Thom­son Makolo Jnr

How I dumped med­i­cal line for act­ing

Weekly Trust - - Weekend Magazine - Itodo Daniel Sule

Thom­son Makolo Jnr is a Nol­ly­wood ac­tor, film­maker and event com­père. The Kogi-born film­maker has pro­duced a num­ber of movies, such as ‘Nol­sta­gia’, Makafan’, ‘Pushed’, ‘Omayoku’, ‘Pray for Me’ (Chaduwami), ‘Edo’ (Heart), ‘Ona’ and ‘Atama’. He has fea­tured in movies such as ‘Oc­cul­tic’, ‘End Game’, ‘Neck­lace’, ‘Won­der­man’ and ‘En­gage­ment Ring’, amongst oth­ers. In this ex­clu­sive in­ter­view, he talks about his de­ci­sion to en­ter the en­ter­tain­ment in­dus­try, its chal­lenges, and more. Ex­cerpts:

Week­end Magazine: How did your jour­ney as an ac­tor and film­maker be­gin? Thom­son Makolo Jnr:

Act­ing and the arts in gen­eral has been part of me from my pri­mary school. I was deeply in­volved up to sec­ondary school. For four years, I won the best broad­caster of the year be­cause I was a mem­ber of the Cur­rent Af­fairs Stu­dents’ So­ci­ety of my school, Gov­ern­ment Sec­ondary School Ologba, Kogi State.

I was also a lead­ing light in the drama so­ci­ety and was vo­cal and out­stand­ing in quiz and de­bate. My then English and Lit­er­a­ture teacher, late James Ojotu, may his soul rest in peace, be­came my men­tor. I was a sci­ence stu­dent but he told me I didn’t have any busi­ness be­ing in the sci­ences. He said I was born for the arts. Most of my friends then were all in the arts. You will never find me among the sci­ence stu­dents.

At a point my English teacher said he needed to talk to my fa­ther who was a dis­pen­sary at­ten­dant. At the level of the com­mu­nity, my fa­ther was a big name when it came to the med­i­cal field. He had a very big phar­macy and he wanted me to build on that foun­da­tion be­cause, way back be­fore that time, he had opened a clinic. He was called a doc­tor in the com­mu­nity and he wanted me to be­come a doc­tor. But that didn’t play out. How­ever, be­cause of how much I re­spected him and wanted to do his wish, I fin­ished up as a sci­ence stu­dent. I got a very good re­sult and ap­plied for med­i­cal cour­ses in ABU and BUK but all of that didn’t work out. Within the wait­ing pe­riod between grad­u­a­tion from sec­ondary school, writ­ing JAMB and wait­ing for ad­mis­sion, I founded a theatre group called ‘Sen­sa­tional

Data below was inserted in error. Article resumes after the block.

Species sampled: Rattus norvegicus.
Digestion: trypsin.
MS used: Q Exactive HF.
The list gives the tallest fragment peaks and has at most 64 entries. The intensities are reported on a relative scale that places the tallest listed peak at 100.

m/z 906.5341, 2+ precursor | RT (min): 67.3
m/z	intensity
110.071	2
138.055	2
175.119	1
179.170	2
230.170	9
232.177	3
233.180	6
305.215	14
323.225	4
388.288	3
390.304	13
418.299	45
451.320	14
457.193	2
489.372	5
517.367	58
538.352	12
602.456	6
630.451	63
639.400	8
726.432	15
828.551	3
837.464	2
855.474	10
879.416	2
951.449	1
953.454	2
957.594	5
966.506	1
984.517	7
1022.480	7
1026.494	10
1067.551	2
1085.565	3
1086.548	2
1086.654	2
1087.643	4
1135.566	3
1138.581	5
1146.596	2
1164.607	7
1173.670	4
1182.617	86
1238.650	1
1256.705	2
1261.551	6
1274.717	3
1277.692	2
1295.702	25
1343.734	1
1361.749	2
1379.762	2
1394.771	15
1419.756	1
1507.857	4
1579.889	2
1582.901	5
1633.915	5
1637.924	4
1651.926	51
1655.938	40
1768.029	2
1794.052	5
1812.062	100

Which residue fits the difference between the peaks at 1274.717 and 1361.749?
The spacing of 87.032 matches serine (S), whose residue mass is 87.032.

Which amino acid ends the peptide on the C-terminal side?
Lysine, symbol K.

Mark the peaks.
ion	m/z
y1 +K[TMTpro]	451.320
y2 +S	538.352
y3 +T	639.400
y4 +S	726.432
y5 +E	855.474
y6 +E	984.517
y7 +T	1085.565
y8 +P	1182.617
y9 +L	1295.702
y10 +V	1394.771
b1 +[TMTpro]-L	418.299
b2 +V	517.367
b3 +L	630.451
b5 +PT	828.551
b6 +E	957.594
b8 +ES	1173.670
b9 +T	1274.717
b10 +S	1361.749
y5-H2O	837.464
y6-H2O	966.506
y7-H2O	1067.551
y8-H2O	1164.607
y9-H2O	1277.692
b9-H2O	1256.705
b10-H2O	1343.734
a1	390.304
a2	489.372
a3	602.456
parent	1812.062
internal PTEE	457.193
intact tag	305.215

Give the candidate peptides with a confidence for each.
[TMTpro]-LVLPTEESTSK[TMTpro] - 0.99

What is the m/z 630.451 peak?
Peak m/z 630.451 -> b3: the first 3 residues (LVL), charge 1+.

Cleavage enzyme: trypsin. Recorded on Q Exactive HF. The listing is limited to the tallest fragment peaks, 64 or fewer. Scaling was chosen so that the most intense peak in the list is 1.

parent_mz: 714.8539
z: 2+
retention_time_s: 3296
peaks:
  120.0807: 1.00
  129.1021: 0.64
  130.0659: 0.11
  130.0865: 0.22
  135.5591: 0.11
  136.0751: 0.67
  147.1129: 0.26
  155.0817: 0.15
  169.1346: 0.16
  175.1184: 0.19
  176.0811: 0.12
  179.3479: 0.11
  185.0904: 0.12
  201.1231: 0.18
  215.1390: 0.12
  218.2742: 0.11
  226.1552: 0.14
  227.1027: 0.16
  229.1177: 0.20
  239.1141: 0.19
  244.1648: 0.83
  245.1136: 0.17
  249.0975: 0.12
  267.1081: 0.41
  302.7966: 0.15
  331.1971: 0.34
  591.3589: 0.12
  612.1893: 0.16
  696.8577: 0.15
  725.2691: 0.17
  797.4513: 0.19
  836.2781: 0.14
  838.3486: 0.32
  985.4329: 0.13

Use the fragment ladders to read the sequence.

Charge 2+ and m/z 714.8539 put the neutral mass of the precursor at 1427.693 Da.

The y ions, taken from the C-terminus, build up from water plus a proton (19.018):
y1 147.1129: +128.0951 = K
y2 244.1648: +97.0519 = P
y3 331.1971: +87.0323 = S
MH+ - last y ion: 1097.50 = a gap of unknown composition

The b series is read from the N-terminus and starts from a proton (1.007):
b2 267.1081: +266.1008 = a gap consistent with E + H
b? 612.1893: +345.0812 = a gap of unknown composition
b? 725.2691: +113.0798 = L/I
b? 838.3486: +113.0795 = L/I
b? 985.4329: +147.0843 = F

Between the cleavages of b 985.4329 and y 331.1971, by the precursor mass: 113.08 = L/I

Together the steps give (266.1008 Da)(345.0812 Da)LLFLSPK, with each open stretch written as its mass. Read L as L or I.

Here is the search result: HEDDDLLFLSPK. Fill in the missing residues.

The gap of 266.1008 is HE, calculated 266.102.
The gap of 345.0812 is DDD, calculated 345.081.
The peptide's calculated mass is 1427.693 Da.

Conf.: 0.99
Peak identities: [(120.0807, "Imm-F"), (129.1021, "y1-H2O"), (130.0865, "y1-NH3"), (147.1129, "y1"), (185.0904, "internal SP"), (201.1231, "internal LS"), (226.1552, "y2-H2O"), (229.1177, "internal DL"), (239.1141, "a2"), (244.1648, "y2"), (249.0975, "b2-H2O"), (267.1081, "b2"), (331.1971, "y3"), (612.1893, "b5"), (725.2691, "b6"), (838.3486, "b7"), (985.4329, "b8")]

Theatre Group’ made up of my friends and other like­minded peo­ple. That was the high point of the need for aware­ness cam­paigns against HIV AIDS back in 2003/2004, and we were deeply in­volved. We went from one sec­ondary school to the other mak­ing pre­sen­ta­tions and were ap­plauded for our ef­forts.

Just be­fore I got ad­mis­sion, my fa­ther died. That was where the road ended for me be­cause he was the one I looked up to. So, I picked up my pieces and met some­one at Kogi State Univer­sity who was then a Theatre Arts stu­dent. She told me about the Ac­tors Guild of Nige­ria, Benue State chap­ter. My jour­ney into film mak­ing started there. From Makurdi, I went to Lafia to at­tend an au­di­tion con­ducted by Zac Amata, ‘Win­ners and losers’, and later moved to La­gos to re­alise my dream. I was given a let­ter of au­tho­ri­sa­tion by the then pres­i­dent of Ac­tors’ Guild of Nige­ria, Ejike Asiegbu, to set up a branch of the Guild in Kogi State. From there the jour­ney con­tin­ued, but it wasn’t a bed of roses. It’s been very tough and murky.

WM: What has been your ma­jor mo­ti­va­tion? Makolo Jnr: My ma­jor mo­ti­va­tion is sto­ry­telling. The urge to tell a story, doc­u­ment and cre­ate.

WM: What was it like work­ing on some of your movie projects?

Makolo Jnr: ‘Makafan’ was my first movie project and ‘Omayoku’ was the sec­ond. Between 2008 and 2013, I was not do­ing any­thing. That was my down mo­ment. Suc­cess looked like it was going to come too fast and a lot of things went down. So, for six to seven years, I wasn’t ac­tive.

I re­turned with ‘Ile-One’ in early 2014; in 2015, I did ‘Pushed’ and ‘Nol­sta­gia’. In 2016, I did ‘Chaduwami’; in 2017, ‘Ona’ and ‘Edo’. In 2018 I needed to marry and set­tle down. In 2020, I made my lat­est movie, ‘Atama: The Mil­len­nium Preach­ers’. I also got en­gaged in a se­ries of other movies in main­stream Nol­ly­wood. I fea­tured in ‘Neck­lace’, ‘Oc­cul­tic’, ‘End game’, ‘Won­der man’, ‘En­gage­ment ring’ and the fa­mous Inikpi movie pro­duced by Abu Yaqub. I also fea­tured in a num­ber of Igala movies.

WM: You are a big name in Igala movies. What has been your driv­ing force? Makolo Jnr: It is the quest to pro­mote, pre­serve and doc­u­ment the his­tory, cul­ture and tra­di­tion of our peo­ple, which is what es­sen­tially film is meant to do. I am yet to see a film that fo­cuses on an Igala fam­ily. In­stead, they al­ways have an Igbo back­ground. Burial rites, fam­ily set­tle­ment,

cast names and cos­tumes are all usu­ally Igbo. How then are we mak­ing Nige­rian films with­out talk­ing about other eth­nic groups or us­ing them as char­ac­ters in telling our sto­ries?

WM: Tell us about your lat­est project…

Makolo Jnr: It’s been quite a busy year for me. We re­leased ‘Atama’, my lat­est film some­time in May this year. We are work­ing on dig­i­tal plat­forms to dis­trib­ute it. Cur­rently, it is not enough to make a film. I also tell other sto­ries, and that has led me to come up with my new show tagged ‘Cre­ative con­ver­sa­tion with TMJ’; It is a plat­form de­signed to en­gage all arms of the cre­ative in­dus­try from film to mu­sic, broad­cast­ing, paint­ing, fash­ion, and so on. We want to set a plat­form for dis­cus­sions.

Thom­son Makolo Jnr

A scene in Makolo’s lat­est movie, ‘Atama’1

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